Terms like professionalism and work ethic are well understood, but difficult to describe. Professionalism is a major reason many organizations hire candidates, and even more importantly, why they keep candidates.

Everyone wants to be perceived as a hard worker and a true professional but not everyone can describe what it takes to achieve those goals. A good employee is one who you can depend on to keep themselves accountable for their actions and who you never need to worry about acting in an unethical or discourteous manner. Someone who can always be honest in their work and transparent in their actions is someone who has the potential to grow in any position.

Examples of professionalism

State Farm recruiter and United States Army veteran Adam Weber stated, “Personal accountability is synonymous with integrity. While in the service, integrity was seen as an Army value defined as doing what’s right when no one is looking. Your employer or supervisor will not always be there to guide you. To have the level of integrity of someone you want representing your company without the guidance of a supervisor is something every employer seeks. The work will be done correctly, time is allocated correctly, and company image is maintained in their presence.”

In my own experience working with community members through the McLean County Health Department, I learned that the way I communicate and interact with individuals determines the type of feedback I receive in return. This means concentrating on conducting myself professionally at all times. Whether it was facilitating a flu clinic, working health fairs, or engaging in community outreach, it was important for me to be mindful of how I presented myself. Simply being courteous, respectful, and honest goes a long way towards improving any social interactions, whether it’s with a community member you’ve never met or a colleague you see every day. Holding yourself accountable for your actions, being consistently reliable, and demonstrating sincerity will never go unnoticed in the long run.

Gardenia Harris photo

Gardenia Harris, associate professor, School of Social Work

Outside of the many technical skills you may develop on campus, developing student professionalism is a major focus of universities, faculty, and staff. School of Social Work Associate Professor Gardenia Harris stated, “Programs on campus are developed specifically with professionalism and work ethic in mind. We (faculty) try to emphasize these skills because they lead students to greater success throughout the course of their lives, not just one semester in the classroom.”

Tips for developing professionalism

According to senior human resource management major Ashley Chmielewski, there are plenty of other opportunities on campus to develop professionalism and work ethic outside of the class. “Attending networking events and joining student organizations are a great way to improve your overall professionalism in addition to what you learn in the classroom.”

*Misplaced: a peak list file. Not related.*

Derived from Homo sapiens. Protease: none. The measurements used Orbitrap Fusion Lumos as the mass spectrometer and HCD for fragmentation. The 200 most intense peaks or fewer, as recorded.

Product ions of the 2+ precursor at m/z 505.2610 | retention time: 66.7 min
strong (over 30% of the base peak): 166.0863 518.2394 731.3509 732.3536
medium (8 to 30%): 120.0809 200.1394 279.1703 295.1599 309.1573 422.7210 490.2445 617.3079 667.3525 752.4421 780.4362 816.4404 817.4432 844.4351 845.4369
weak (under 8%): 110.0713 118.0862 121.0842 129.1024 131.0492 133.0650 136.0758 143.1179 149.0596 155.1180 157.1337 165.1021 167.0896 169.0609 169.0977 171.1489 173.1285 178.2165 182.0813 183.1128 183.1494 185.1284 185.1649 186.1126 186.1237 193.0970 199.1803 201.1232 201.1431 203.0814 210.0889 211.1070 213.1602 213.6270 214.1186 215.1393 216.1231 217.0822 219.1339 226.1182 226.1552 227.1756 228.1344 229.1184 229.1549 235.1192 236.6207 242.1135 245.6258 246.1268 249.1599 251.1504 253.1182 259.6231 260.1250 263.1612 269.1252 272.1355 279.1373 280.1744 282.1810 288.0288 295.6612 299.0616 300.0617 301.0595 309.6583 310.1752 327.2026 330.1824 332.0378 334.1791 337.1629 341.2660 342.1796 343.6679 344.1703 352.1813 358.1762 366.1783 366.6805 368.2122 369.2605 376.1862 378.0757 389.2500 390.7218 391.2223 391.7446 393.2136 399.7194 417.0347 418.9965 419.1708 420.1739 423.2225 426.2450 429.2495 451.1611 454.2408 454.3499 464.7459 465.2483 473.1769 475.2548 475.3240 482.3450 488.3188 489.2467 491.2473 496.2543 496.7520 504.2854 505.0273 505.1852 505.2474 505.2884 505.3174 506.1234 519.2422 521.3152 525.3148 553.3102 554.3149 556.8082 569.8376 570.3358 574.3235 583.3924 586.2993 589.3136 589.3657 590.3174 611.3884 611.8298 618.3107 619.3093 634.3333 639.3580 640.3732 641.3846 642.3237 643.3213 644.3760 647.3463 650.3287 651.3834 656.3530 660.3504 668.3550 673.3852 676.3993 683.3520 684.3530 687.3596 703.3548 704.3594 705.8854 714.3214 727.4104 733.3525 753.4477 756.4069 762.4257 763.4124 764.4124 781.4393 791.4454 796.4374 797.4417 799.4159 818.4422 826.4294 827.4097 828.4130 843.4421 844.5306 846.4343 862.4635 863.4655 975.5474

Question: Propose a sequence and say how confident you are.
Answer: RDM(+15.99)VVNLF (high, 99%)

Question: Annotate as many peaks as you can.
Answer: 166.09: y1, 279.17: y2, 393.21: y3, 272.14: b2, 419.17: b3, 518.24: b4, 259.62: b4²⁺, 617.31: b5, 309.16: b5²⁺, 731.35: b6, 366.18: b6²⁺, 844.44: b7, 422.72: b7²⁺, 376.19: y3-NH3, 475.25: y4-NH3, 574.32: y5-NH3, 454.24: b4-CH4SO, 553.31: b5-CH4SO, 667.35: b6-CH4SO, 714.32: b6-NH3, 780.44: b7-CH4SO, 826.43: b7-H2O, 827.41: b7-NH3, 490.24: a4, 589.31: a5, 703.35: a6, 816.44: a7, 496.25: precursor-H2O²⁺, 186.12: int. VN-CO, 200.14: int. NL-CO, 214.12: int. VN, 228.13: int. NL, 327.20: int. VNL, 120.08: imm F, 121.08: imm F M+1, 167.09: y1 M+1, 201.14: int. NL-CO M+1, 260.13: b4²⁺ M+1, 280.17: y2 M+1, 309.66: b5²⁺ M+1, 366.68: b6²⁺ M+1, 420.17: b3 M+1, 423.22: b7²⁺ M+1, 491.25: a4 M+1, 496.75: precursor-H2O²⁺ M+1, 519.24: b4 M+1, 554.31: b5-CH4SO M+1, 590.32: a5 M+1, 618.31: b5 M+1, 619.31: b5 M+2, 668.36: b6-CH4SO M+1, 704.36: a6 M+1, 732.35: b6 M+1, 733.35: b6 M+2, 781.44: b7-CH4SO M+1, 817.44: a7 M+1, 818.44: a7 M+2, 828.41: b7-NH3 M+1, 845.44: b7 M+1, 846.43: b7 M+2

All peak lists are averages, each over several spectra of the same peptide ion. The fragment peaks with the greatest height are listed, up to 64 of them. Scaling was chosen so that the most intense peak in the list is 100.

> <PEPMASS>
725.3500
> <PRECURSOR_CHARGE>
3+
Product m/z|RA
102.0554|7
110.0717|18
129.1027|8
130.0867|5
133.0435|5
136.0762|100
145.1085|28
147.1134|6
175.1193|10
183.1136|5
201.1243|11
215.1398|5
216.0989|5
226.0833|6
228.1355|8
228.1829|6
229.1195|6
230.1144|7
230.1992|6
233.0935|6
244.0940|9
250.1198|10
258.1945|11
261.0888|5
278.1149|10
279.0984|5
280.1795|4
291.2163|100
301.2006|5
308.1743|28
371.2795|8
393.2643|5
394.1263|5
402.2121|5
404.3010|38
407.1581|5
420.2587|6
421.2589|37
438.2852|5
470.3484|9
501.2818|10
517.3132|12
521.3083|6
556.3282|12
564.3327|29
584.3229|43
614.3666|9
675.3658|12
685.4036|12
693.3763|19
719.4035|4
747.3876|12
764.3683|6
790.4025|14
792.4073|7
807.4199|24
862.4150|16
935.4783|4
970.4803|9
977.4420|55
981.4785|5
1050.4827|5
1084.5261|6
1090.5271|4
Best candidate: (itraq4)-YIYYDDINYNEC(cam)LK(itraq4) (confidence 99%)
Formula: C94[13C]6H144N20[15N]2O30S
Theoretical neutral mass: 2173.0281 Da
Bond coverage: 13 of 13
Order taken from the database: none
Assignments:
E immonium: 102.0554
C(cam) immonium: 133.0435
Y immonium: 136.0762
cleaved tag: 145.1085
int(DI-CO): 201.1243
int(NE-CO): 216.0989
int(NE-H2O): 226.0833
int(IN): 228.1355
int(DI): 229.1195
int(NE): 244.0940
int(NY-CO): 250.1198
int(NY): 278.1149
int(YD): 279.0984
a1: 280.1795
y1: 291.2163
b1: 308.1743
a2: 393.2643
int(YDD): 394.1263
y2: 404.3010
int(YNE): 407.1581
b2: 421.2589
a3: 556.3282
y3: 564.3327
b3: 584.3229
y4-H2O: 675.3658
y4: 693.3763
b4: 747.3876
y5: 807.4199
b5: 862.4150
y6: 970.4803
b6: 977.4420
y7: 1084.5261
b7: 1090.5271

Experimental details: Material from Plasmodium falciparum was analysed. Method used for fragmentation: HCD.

Other ways to be professional include:

  • Be punctual – Being on time is a great habit to keep and proves you are reliable and take your work seriously.
  • Be accountable – If you make a mistake (which you will) be prepared to own up to it and work to fix a situation and learn from your mistakes. Nothing looks less professional than someone who won’t admit when they are at fault and passes blame onto others.
  • Be organized – You need to be able to quickly find what you need in order to carry out your job functions in a timely matter and organization is the way to achieve this. Being organized extends to how you manage your time as well. Having good time-management skills helps to keep your life organized to get the most out of every moment.
  • Be intentional about your appearance – Dressing professionally is important. Though many work environments don’t require a suit and tie it’s important to know what the expectations are and what message you are trying to send. Even more important than your dress is your hygiene. Bodily odor, unkempt hair, and general lack of personal care can be your downfall no matter how sharp you dress.
  • Be ethical – Not every profession has a moral code and when your organization doesn’t have clear rules for how to act it’s important to err on the side of caution. An ethical organization will always stand by honest and fair decision-making.
  • Be respectful – No matter who you work with it’s important to be respectful of those you might come into contact with. The spectrum of people you will work with over your lifetime will be broad and it’s important to always treat those people with respect. Additionally you should always be respectful in regards to confidentiality. Information you receive from colleagues and clients should always be handled with the greatest of care and respect for their privacy.

There are many other components to professionalism, but overall it is about developing the characteristics that it takes to be a successful person, and they are developed over the course of a lifetime. But you can start becoming the more professional now, by practicing it here at Illinois State.

Kevin McCall is a graduate assistant for career and curriculum development at the Career Center. Connect with him on LinkedIn.